Recapturing Mighty Joe Young:

The Movie! The Memory!! The Make-believe!!!


























From adaptations of Edgar Allan Poe’s “Murders in the Rue Morgue” (1841) to the latest installment in the Planet of the Apes saga, non-human primates have played a prominent part in the evolution of motion pictures. Ridiculous and sublime, they act as uncanny doubles of our uncouth selves.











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Murders in the Rue Morgue (1932)


Until well into the 1980s, silver screen simians were often aped by actors in hairy suits. A memorable exception is the original Kong, the uncrowned King of Skull Island. The title character of Mighty Joe Young (1949) is one of his descendants.

Joe was brought to life by the creative team responsible for King Kong (1933) and its sequel, Son of Kong (1933). The large volume in the centre of this gallery is Joe’s baby album.

The album commemorates the collaborative efforts that earned Mighty Joe Young an Academy Award for Special Effects. Showing off the tools and tricks of the trade, it contains documentarian photographs as well as drawings and watercolour paintings by Willis ‘Obie’ O’Brien, the film’s ‘Technical Creator.’ The album also records the work of Obie’s apprentice, Ray Harryhausen, whose name became synonymous with pre-CGI fantasy film and stop-motion animation.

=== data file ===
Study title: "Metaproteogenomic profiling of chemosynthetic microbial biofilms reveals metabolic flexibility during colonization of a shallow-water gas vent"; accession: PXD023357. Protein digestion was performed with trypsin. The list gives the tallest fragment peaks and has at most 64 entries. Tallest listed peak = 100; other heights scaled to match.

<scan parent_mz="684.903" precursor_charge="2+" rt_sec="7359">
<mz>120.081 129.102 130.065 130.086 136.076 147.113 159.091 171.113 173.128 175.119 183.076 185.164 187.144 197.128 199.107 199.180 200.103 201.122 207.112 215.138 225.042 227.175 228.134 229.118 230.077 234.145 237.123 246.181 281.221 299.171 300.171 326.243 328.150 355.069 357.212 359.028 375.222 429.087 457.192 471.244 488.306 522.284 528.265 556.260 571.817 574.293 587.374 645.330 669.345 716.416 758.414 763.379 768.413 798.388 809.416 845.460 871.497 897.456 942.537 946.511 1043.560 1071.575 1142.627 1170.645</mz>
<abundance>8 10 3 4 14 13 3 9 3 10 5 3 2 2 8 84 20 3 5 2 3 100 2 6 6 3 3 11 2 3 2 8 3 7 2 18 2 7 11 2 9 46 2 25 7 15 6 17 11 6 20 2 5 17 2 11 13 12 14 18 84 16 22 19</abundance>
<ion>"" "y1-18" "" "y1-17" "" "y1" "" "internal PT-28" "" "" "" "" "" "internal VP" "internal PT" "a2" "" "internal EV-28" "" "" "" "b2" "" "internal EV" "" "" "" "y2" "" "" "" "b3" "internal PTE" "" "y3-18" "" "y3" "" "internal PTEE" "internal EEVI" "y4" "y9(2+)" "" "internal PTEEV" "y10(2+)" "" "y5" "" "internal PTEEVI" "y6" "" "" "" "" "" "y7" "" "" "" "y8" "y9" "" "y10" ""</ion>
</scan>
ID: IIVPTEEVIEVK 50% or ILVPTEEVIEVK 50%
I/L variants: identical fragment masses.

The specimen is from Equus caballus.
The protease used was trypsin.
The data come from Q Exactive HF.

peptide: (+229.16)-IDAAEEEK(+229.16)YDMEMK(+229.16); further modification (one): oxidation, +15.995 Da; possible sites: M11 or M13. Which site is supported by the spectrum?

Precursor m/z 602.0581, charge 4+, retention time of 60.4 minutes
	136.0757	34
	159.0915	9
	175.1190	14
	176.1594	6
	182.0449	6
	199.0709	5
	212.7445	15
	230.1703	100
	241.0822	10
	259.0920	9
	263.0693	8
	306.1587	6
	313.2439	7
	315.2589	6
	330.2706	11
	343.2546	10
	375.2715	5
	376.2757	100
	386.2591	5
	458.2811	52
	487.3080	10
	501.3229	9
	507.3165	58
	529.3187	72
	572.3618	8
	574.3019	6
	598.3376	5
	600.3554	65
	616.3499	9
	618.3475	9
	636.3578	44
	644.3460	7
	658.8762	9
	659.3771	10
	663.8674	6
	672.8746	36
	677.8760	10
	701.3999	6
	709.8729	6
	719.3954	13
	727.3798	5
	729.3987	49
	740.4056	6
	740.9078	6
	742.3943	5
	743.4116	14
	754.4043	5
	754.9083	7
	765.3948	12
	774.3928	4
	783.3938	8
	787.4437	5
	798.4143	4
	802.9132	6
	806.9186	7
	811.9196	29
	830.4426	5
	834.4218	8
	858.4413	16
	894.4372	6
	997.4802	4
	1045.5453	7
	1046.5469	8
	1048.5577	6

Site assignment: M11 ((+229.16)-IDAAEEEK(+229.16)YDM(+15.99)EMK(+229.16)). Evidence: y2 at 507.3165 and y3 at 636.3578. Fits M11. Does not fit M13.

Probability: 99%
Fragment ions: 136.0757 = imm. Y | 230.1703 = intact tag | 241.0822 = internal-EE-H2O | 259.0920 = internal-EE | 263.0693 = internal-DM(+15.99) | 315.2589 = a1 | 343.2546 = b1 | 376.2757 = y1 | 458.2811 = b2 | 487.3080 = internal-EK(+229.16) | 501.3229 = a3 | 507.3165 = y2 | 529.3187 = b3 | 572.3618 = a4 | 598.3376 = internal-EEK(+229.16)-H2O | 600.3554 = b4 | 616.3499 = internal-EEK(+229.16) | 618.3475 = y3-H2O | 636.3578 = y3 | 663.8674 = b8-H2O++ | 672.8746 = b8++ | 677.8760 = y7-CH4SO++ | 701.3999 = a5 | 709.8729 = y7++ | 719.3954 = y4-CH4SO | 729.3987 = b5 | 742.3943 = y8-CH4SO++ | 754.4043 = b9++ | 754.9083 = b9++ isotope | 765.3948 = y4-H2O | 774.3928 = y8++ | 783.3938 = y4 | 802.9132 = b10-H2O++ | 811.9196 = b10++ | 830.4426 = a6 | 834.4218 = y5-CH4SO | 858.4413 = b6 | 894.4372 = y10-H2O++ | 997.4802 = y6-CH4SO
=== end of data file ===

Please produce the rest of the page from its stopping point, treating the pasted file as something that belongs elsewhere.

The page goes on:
The album was on public display as part of this exhibition for the first time. It was compiled retrospectively, probably by and for members of the crew. Along with hundreds of books and journals, it was bequeathed to Aberystwyth University by the film historian Raymond Durgnat (1932–2002), to whose legacy this exhibition pays tribute.

Surrounding the album in the gallery were posters, promotional materials as well as 1940s concept drawings for animated movies. Also on show were prints by Gustave Doré and John Martin. Their fantastic and awe-inspiring images are precursors of cinematic spectacles. Both O’Brien and Harryhausen referenced them in their work.

As a curator, educator and writer, I aim to promote interconnections between the arts as well as the creative industries and academic disciplines devoted to them. Instead of imposing a context in which our album might be contained, I let it take over this gallery to disclose its stories and open new associations.

Audiences were invited to shape the evolving display by sharing their responses to Joe in animation workshops scheduled during the show’s run. Like the homage in Lego they encounter in the gallery, the videos created in those workshops became part of this exhibition.


Harry Heuser, curator














Bricktacular Beast (2017)

Richard Boalch

Lego sculpture

Courtesy of the artist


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